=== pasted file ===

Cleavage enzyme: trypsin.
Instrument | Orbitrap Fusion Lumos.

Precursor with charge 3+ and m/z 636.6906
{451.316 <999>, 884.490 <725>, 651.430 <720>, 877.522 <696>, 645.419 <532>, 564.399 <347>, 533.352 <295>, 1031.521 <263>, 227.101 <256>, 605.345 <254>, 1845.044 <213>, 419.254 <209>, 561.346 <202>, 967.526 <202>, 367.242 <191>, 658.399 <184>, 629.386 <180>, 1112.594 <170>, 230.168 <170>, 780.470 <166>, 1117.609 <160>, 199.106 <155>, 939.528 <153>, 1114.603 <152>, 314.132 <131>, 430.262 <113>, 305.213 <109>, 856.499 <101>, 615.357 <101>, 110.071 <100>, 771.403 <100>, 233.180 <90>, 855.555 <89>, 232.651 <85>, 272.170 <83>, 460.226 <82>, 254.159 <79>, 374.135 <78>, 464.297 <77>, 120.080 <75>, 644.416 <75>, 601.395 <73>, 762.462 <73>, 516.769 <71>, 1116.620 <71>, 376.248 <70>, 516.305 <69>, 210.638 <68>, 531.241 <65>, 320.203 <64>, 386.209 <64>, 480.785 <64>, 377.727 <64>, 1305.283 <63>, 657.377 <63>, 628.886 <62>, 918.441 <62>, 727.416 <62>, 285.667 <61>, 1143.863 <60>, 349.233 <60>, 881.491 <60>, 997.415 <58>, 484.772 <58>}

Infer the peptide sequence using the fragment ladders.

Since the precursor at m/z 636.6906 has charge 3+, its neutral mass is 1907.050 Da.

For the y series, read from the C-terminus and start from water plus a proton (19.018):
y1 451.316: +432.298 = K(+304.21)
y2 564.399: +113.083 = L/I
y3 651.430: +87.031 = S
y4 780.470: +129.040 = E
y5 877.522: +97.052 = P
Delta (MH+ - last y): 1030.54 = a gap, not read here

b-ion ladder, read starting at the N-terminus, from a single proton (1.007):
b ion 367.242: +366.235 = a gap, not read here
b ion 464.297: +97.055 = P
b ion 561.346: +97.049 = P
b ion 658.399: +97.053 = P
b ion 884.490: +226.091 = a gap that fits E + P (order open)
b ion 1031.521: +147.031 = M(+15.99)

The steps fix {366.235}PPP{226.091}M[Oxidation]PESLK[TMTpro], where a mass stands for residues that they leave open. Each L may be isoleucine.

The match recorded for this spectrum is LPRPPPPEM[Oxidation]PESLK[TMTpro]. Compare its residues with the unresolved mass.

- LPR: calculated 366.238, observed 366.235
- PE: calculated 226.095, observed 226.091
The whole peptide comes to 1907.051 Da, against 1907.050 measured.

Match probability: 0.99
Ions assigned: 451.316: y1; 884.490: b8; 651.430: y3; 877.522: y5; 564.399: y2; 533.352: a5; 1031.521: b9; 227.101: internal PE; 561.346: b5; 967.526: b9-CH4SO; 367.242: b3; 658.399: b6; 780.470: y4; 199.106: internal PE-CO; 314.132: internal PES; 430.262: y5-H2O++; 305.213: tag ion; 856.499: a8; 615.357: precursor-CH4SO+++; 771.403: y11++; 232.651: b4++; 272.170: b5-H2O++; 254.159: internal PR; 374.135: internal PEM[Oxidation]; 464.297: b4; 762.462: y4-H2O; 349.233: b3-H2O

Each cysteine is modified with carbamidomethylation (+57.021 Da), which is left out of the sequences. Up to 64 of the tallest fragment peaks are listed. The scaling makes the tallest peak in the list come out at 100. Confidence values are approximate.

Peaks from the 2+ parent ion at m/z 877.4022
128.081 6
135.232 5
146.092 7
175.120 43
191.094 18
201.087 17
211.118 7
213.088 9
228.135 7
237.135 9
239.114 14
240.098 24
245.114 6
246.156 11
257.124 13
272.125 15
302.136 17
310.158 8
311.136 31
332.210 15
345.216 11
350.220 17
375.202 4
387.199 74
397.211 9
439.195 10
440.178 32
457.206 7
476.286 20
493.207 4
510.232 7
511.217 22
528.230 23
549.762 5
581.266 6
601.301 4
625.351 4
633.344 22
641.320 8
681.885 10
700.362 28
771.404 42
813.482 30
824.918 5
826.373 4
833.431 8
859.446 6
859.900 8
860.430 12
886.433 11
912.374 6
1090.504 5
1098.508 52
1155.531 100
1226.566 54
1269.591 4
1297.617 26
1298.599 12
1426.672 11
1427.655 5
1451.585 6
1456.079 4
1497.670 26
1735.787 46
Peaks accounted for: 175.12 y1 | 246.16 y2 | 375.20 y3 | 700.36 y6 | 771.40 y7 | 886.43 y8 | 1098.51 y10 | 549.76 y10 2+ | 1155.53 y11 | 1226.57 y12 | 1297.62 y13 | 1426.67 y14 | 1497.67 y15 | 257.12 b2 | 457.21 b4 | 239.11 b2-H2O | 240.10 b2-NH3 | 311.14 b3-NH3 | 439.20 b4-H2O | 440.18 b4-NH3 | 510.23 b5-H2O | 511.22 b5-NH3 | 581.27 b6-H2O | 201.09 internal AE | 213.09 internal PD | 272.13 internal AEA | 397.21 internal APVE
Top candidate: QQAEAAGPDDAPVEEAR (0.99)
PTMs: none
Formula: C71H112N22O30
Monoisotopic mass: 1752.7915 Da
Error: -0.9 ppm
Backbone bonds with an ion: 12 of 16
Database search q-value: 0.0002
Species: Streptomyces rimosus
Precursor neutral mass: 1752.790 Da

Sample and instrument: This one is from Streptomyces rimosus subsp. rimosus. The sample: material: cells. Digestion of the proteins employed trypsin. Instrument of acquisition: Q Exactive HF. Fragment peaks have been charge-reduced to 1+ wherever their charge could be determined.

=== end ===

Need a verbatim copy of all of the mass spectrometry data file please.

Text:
Cleavage enzyme: trypsin.
Instrument | Orbitrap Fusion Lumos.

Precursor with charge 3+ and m/z 636.6906
{451.316 <999>, 884.490 <725>, 651.430 <720>, 877.522 <696>, 645.419 <532>, 564.399 <347>, 533.352 <295>, 1031.521 <263>, 227.101 <256>, 605.345 <254>, 1845.044 <213>, 419.254 <209>, 561.346 <202>, 967.526 <202>, 367.242 <191>, 658.399 <184>, 629.386 <180>, 1112.594 <170>, 230.168 <170>, 780.470 <166>, 1117.609 <160>, 199.106 <155>, 939.528 <153>, 1114.603 <152>, 314.132 <131>, 430.262 <113>, 305.213 <109>, 856.499 <101>, 615.357 <101>, 110.071 <100>, 771.403 <100>, 233.180 <90>, 855.555 <89>, 232.651 <85>, 272.170 <83>, 460.226 <82>, 254.159 <79>, 374.135 <78>, 464.297 <77>, 120.080 <75>, 644.416 <75>, 601.395 <73>, 762.462 <73>, 516.769 <71>, 1116.620 <71>, 376.248 <70>, 516.305 <69>, 210.638 <68>, 531.241 <65>, 320.203 <64>, 386.209 <64>, 480.785 <64>, 377.727 <64>, 1305.283 <63>, 657.377 <63>, 628.886 <62>, 918.441 <62>, 727.416 <62>, 285.667 <61>, 1143.863 <60>, 349.233 <60>, 881.491 <60>, 997.415 <58>, 484.772 <58>}

Infer the peptide sequence using the fragment ladders.

Since the precursor at m/z 636.6906 has charge 3+, its neutral mass is 1907.050 Da.

For the y series, read from the C-terminus and start from water plus a proton (19.018):
y1 451.316: +432.298 = K(+304.21)
y2 564.399: +113.083 = L/I
y3 651.430: +87.031 = S
y4 780.470: +129.040 = E
y5 877.522: +97.052 = P
Delta (MH+ - last y): 1030.54 = a gap, not read here

b-ion ladder, read starting at the N-terminus, from a single proton (1.007):
b ion 367.242: +366.235 = a gap, not read here
b ion 464.297: +97.055 = P
b ion 561.346: +97.049 = P
b ion 658.399: +97.053 = P
b ion 884.490: +226.091 = a gap that fits E + P (order open)
b ion 1031.521: +147.031 = M(+15.99)

The steps fix {366.235}PPP{226.091}M[Oxidation]PESLK[TMTpro], where a mass stands for residues that they leave open. Each L may be isoleucine.

The match recorded for this spectrum is LPRPPPPEM[Oxidation]PESLK[TMTpro]. Compare its residues with the unresolved mass.

- LPR: calculated 366.238, observed 366.235
- PE: calculated 226.095, observed 226.091
The whole peptide comes to 1907.051 Da, against 1907.050 measured.

Match probability: 0.99
Ions assigned: 451.316: y1; 884.490: b8; 651.430: y3; 877.522: y5; 564.399: y2; 533.352: a5; 1031.521: b9; 227.101: internal PE; 561.346: b5; 967.526: b9-CH4SO; 367.242: b3; 658.399: b6; 780.470: y4; 199.106: internal PE-CO; 314.132: internal PES; 430.262: y5-H2O++; 305.213: tag ion; 856.499: a8; 615.357: precursor-CH4SO+++; 771.403: y11++; 232.651: b4++; 272.170: b5-H2O++; 254.159: internal PR; 374.135: internal PEM[Oxidation]; 464.297: b4; 762.462: y4-H2O; 349.233: b3-H2O

Each cysteine is modified with carbamidomethylation (+57.021 Da), which is left out of the sequences. Up to 64 of the tallest fragment peaks are listed. The scaling makes the tallest peak in the list come out at 100. Confidence values are approximate.

Peaks from the 2+ parent ion at m/z 877.4022
128.081 6
135.232 5
146.092 7
175.120 43
191.094 18
201.087 17
211.118 7
213.088 9
228.135 7
237.135 9
239.114 14
240.098 24
245.114 6
246.156 11
257.124 13
272.125 15
302.136 17
310.158 8
311.136 31
332.210 15
345.216 11
350.220 17
375.202 4
387.199 74
397.211 9
439.195 10
440.178 32
457.206 7
476.286 20
493.207 4
510.232 7
511.217 22
528.230 23
549.762 5
581.266 6
601.301 4
625.351 4
633.344 22
641.320 8
681.885 10
700.362 28
771.404 42
813.482 30
824.918 5
826.373 4
833.431 8
859.446 6
859.900 8
860.430 12
886.433 11
912.374 6
1090.504 5
1098.508 52
1155.531 100
1226.566 54
1269.591 4
1297.617 26
1298.599 12
1426.672 11
1427.655 5
1451.585 6
1456.079 4
1497.670 26
1735.787 46
Peaks accounted for: 175.12 y1 | 246.16 y2 | 375.20 y3 | 700.36 y6 | 771.40 y7 | 886.43 y8 | 1098.51 y10 | 549.76 y10 2+ | 1155.53 y11 | 1226.57 y12 | 1297.62 y13 | 1426.67 y14 | 1497.67 y15 | 257.12 b2 | 457.21 b4 | 239.11 b2-H2O | 240.10 b2-NH3 | 311.14 b3-NH3 | 439.20 b4-H2O | 440.18 b4-NH3 | 510.23 b5-H2O | 511.22 b5-NH3 | 581.27 b6-H2O | 201.09 internal AE | 213.09 internal PD | 272.13 internal AEA | 397.21 internal APVE
Top candidate: QQAEAAGPDDAPVEEAR (0.99)
PTMs: none
Formula: C71H112N22O30
Monoisotopic mass: 1752.7915 Da
Error: -0.9 ppm
Backbone bonds with an ion: 12 of 16
Database search q-value: 0.0002
Species: Streptomyces rimosus
Precursor neutral mass: 1752.790 Da

Sample and instrument: This one is from Streptomyces rimosus subsp. rimosus. The sample: material: cells. Digestion of the proteins employed trypsin. Instrument of acquisition: Q Exactive HF. Fragment peaks have been charge-reduced to 1+ wherever their charge could be determined.